Have you ever hit your monthly API rate limit? If not, consider yourself lucky. It’s one of the biggest pains in using an API service. Your app users are all happy using the API and everything is going well until your app gets too popular. Then, all of a sudden, you start getting throttled. Now you need to scramble to figure out what happened and how to fix it before things explode.
If you are building applications that generate data or trigger actions on behalf of end-users, you should be aware of the limits on the APIs you are using. These limits can prevent your application from working properly or even cause it to break.
The purpose of this article is to make you aware of API rate limits and give you general recommendations about how to handle them.
Here are some of the points we will focus on:
- What are API limits?
- How are they set?
- What are API Requests
- What happens to your application if you run out of API calls?
- 3 simple steps to overcome API rate limit issue
Table of Contents
What are API Limits?
Let’s start by clearly defining what we mean by “API Limits”.
An API provider is an organization that provides access to an Application Programming Interface (API). An API is a set of routines, protocols, and tools for building software applications.
Your application submits requests to the API provider’s servers asking for information or instructions about how to interact with other services that are part of the same ecosystem.
To ensure the service functions properly, the provider imposes limits on how many requests you can make per minute or hour. This way they can manage load and provide optimal service for each request.
The API rate limit is the number of API calls or requests an application can make within a specified period. Aside from making concurrent API calls, aggressive polling and fast configuration updates can contribute to your application getting rate limited.
What are API requests?
API requests are methods that you follow to request data from an API. You use requests to send information that you want the API to process.
For example, you can use an API request to request your profile or user information from a server or application. You can also use it to send data that you want the API to process.
There are two types of API requests: GET and POST.
- GET request – This type of request retrieves data from a server. When you type in a website URL into your browser and hit enter, you’re performing a GET request.
- A POST request –This type of request sends data to a server or application. When you submit a form on a website, the information from the form is sent as part of a POST request.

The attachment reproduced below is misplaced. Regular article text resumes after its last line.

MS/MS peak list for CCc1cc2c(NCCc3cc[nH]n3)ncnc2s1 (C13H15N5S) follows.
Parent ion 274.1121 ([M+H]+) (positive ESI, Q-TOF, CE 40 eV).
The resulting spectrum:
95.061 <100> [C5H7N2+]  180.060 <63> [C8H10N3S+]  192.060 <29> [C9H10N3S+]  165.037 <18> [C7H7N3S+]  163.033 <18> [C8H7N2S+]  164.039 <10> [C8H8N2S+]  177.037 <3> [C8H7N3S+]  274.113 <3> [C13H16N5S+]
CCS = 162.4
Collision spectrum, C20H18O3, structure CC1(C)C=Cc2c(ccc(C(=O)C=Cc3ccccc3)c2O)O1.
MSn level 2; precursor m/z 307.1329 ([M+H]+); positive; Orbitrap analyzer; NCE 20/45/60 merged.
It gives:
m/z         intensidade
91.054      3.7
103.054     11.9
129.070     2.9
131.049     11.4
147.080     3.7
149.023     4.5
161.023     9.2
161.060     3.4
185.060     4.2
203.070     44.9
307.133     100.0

An API can receive or send information. When an API requests data from a server or application, it receives a response. The API endpoint is the point where the API connects to the web service. It allows the API to access data on a server represented by an HTTP query string. The request occurs when you add an API endpoint to a URL and call the server.
For each request, you receive a response with an HTTP status. That tells you if the action is a success. Unsuccessful requests made, whether for exceeding the rate limit or making too many requests during a short time, receive the HTTP 429 Too Many Requests response status code.
How Are API Requests Accepted or Declined?
All API endpoints go through authentication. Authentication determines who the end-user is and calculates the number of requests made by the user.
An authorization token or key is the identifying credential for the end-user in the authentication mechanism. Basic authentication, using an email can also determine who the end-user is.
Application permission uses the identifying credential to determine if a request should be accepted or declined.
The authentication token or key identified the end-user as the owner of the application. That is JSON Web Tokens (JWT) or opaque string tokens. Each API token generated is calculated separately, even if generated multiple times by the end-users of your application. New API requests are unsuccessful if the API rate limit is exhausted.
Why Do API Providers Use Limits?
Every API provider limits some part of their service. Limits are for your protection, but they can also be frustrating. Understanding the reasons behind these limits will help you avoid any surprises.
- Anti-abuse protection
One of the main reasons why API providers use limits is to be fair to everyone who uses their service. They have to be careful about how much bandwidth they allocate, just as any other company has to be careful about how much bandwidth they allocate for websites hosted on their servers.
2. Cost reduction
Limits also help protect providers from unexpectedly high bills from customers who use too many resources without expecting it. Some companies run up huge bills by using more bandwidth than they were supposed to – and then refusing to pay it back when the provider attempted to cut them off. By imposing limits, they can hopefully avoid this scenario altogether.